There was a time before kitchens had mood lighting and islands with tall stool seats and appliances with digital readouts. The kitchen was the nexus of family life where everyone gathered for a sit-down breakfast together. A table model radio had its place against the wall. An overhead light provided all the illumination needed in the pre-dawn hours before the sun poured in through the large window above the sink. Maybe an ashtray accented the oilcloth table cover. Hunter Green dominated such rooms in those ’50s and ’60s era styles.
Our kitchen in that old Oakland house holds fond memories my father and his father when we’d sit together at the table when grandpa came to visit. Grandparents all need a title other than their first name for the children to use. Sometimes it is formed as Grandma Ginger, as my own mother preferred to be called many decades later when she reached that status in her 60’s. My father’s mother was simply Grandma Carlson and she left this world back around 1956. My paternal grandfather was dubbed Bucca, presumably by my eldest cousin. We discerned its etymology to be related to the name of the farm from where Bucca’s Swedish relatives originated: “Buca Etra” although the actual spelling is lost to me. Just why my cousin started saying that name is likewise lost to the generations.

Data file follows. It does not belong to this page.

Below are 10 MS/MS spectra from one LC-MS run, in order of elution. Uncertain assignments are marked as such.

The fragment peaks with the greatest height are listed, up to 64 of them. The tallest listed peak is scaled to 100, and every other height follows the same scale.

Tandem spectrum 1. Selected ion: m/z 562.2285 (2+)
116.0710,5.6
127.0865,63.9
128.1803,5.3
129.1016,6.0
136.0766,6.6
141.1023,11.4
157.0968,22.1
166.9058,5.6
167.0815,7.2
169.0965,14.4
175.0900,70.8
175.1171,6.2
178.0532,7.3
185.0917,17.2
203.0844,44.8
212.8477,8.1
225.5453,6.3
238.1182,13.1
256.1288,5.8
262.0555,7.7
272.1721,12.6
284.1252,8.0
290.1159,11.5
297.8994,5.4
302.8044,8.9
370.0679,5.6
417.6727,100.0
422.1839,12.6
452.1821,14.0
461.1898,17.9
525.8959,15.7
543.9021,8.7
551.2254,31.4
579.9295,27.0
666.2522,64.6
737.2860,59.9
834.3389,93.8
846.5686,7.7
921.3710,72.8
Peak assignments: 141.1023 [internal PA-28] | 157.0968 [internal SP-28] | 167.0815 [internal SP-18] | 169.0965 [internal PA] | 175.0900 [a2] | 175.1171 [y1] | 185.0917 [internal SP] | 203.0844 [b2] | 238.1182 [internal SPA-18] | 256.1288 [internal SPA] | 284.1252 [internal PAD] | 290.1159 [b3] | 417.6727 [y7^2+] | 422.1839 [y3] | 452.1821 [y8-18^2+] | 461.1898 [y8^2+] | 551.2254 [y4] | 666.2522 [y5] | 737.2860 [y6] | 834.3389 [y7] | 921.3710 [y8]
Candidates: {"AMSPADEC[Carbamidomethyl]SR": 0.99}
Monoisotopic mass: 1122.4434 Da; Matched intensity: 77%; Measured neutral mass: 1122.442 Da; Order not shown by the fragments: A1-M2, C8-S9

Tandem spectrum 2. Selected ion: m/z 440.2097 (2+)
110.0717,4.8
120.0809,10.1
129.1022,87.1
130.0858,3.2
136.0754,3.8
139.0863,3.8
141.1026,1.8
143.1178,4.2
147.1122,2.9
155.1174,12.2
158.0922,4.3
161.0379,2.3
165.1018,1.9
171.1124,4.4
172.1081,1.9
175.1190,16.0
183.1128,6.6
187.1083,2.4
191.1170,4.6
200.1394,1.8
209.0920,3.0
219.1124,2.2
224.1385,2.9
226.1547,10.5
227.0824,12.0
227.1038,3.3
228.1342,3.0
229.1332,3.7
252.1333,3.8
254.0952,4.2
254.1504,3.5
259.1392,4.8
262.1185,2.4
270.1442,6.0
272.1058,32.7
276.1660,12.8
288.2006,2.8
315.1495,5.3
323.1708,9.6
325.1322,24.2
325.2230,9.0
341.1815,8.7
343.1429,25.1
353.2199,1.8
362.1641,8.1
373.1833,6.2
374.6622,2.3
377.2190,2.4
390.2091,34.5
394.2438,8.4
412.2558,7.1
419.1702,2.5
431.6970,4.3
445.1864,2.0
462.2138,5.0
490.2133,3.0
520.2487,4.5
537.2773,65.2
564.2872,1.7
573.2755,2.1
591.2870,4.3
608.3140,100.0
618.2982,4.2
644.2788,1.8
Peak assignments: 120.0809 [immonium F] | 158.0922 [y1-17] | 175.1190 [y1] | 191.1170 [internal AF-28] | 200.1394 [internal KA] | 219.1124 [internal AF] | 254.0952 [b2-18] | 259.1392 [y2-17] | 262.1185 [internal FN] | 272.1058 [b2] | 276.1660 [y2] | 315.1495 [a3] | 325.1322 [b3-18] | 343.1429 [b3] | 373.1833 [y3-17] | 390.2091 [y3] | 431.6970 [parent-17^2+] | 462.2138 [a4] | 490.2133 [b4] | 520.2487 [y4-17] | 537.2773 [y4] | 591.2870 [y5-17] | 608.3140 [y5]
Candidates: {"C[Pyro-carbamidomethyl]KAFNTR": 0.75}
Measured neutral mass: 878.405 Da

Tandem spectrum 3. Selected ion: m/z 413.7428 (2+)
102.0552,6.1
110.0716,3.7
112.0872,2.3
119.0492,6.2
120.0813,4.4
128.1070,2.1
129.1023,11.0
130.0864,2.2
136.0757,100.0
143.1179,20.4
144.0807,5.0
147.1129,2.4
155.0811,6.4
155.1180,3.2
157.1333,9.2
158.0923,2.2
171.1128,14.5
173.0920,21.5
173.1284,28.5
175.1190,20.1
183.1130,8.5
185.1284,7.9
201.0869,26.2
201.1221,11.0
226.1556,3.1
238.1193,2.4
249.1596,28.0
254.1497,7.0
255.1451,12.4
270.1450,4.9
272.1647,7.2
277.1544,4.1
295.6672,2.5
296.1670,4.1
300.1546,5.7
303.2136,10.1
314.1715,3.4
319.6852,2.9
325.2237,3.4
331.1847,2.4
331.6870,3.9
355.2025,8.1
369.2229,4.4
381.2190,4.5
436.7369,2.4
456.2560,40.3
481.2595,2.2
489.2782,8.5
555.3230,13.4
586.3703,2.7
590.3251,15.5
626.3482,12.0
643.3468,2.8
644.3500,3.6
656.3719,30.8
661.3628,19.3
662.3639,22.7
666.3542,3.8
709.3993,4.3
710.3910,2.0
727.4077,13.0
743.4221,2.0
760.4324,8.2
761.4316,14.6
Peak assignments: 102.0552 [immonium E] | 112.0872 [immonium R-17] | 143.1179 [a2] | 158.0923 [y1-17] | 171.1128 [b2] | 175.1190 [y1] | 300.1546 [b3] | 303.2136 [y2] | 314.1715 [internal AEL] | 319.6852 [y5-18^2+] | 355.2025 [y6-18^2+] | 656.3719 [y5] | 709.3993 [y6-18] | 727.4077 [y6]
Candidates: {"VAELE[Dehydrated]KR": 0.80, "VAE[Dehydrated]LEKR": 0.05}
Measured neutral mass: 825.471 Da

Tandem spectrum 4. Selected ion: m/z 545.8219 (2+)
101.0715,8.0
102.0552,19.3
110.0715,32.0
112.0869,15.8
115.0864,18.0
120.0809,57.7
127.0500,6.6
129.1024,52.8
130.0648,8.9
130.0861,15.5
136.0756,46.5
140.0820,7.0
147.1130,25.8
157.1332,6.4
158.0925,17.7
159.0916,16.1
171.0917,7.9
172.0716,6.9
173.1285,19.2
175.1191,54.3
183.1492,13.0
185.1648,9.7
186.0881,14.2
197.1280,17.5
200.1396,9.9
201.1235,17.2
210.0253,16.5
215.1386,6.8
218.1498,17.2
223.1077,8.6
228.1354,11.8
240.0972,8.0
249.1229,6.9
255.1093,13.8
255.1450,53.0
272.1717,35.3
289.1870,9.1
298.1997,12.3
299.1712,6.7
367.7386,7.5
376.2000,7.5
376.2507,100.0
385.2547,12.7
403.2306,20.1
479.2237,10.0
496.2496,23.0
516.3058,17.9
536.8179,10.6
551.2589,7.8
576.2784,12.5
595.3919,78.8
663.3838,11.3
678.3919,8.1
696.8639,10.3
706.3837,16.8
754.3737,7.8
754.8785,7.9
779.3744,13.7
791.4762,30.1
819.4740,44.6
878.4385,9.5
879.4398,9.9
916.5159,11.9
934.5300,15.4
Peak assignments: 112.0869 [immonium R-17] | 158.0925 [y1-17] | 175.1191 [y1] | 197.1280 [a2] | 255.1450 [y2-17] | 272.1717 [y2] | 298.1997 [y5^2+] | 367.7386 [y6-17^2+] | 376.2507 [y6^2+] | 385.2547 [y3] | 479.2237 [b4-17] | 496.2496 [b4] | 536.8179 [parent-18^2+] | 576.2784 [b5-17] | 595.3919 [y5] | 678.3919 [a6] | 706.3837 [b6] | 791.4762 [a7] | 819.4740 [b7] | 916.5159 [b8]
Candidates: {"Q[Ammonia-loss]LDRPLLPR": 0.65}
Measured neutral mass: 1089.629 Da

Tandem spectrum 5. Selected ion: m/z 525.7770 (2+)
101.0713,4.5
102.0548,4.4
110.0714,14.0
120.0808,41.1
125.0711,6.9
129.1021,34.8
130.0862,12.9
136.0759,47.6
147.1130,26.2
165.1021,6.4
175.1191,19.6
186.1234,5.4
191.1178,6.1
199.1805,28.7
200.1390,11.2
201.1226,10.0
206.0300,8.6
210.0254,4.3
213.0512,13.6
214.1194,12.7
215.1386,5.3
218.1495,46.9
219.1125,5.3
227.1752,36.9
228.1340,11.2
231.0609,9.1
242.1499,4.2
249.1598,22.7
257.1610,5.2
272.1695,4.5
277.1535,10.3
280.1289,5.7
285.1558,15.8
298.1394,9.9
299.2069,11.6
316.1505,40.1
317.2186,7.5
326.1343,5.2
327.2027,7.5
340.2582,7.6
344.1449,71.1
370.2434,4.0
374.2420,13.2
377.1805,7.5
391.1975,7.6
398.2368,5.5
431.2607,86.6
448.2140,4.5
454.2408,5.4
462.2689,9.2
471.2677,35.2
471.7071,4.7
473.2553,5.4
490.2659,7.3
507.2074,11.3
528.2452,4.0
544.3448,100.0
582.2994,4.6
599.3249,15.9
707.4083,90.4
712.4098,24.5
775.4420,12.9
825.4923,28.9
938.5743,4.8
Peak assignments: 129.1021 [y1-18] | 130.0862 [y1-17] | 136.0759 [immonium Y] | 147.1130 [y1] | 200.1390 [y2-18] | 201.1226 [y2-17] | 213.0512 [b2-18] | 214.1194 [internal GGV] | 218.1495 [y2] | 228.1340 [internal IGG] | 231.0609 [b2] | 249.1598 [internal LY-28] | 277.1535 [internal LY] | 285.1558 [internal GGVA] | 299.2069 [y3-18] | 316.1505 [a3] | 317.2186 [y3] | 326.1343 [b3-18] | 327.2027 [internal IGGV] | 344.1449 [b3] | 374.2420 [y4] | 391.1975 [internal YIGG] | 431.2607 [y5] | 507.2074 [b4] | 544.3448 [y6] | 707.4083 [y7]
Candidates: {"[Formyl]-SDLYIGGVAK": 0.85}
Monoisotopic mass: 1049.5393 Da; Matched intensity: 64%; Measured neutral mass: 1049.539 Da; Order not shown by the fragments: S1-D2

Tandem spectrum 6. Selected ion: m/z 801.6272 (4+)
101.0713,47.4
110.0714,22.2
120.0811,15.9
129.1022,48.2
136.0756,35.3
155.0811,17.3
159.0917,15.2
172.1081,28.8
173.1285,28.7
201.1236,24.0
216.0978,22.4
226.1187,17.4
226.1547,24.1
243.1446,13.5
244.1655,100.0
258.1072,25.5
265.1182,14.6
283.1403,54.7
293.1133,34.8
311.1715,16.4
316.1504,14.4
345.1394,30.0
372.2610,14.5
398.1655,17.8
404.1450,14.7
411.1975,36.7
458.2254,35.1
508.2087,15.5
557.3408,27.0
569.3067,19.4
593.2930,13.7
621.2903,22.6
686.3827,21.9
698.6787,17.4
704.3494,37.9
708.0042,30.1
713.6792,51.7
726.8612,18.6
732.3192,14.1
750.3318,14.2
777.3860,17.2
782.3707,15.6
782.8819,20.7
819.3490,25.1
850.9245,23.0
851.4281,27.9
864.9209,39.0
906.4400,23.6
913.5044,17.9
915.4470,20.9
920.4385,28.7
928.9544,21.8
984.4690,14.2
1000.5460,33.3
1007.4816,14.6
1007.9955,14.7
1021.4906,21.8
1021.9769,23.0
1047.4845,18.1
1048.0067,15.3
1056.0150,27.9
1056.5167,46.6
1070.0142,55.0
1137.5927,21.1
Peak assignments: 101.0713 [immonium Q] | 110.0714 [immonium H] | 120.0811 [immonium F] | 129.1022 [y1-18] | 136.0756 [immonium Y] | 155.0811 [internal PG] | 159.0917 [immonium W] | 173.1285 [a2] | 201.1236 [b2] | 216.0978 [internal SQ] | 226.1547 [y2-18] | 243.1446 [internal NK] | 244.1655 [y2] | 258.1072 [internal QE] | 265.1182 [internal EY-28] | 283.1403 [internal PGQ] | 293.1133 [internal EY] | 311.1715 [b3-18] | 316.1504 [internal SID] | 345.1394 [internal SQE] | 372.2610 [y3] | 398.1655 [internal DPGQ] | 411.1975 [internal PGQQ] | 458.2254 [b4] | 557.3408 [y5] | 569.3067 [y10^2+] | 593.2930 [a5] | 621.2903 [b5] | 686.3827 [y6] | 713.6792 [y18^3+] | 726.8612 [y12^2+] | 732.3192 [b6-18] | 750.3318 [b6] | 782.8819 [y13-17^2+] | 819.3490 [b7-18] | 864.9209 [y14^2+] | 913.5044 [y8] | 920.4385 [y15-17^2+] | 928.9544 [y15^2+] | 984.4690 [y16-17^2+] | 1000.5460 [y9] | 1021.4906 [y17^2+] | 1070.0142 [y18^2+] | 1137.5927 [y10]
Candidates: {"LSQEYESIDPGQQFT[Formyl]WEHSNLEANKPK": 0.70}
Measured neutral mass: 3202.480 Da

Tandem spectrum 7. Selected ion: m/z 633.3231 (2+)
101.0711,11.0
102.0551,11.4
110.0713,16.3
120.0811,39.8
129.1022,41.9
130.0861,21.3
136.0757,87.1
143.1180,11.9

Bucca was an old Swede who was more familiar with the lore of his ancestral homeland than anyone else of the family lineage. On his visits the three generations of Carlson males had a tradition of sitting at that kitchen table and talking over the current day’s news, family memories, Cribbage and a fair amount of singing. He had an M. Hohner readily at hand and my father, his guitar. I loved hearing the songs, some of which I understood the words of while others only the sounds they made in my ears.
Long lazy afternoons were spent playing three-hand Cribbage scored on the peg-board that has a few pegs missing and were substituted with wooden matches. As the mood would strike him, he’d pick up the harmonica and blow out another haunting tune. I’m sure many such utterances were adlibbed and spontaneous. They just sounded great even as the sound now echoes in my mind.
He arrived for a visit and I was not shy about inquiring about the harmonica and the sound that soon would fill the house. On that day, he had not brought the essential item and I was upset. Bucca graciously turned away and said he’d be back soon. He drove back to Swissvale and retrieved the M. Hohner Old Standby so we could have the traditional time during that long ago day. The details of how all that day transpired is not in my recollection but what is there is the memory of the feelings of family and warmth in the Hunter Green kitchen that now only exist on the edge of my dreams.
While handling the Old Standby as I penned this story, a lump formed in my throat when I blew a chord through the reeds that had once felt the breath of Bucca and my dad.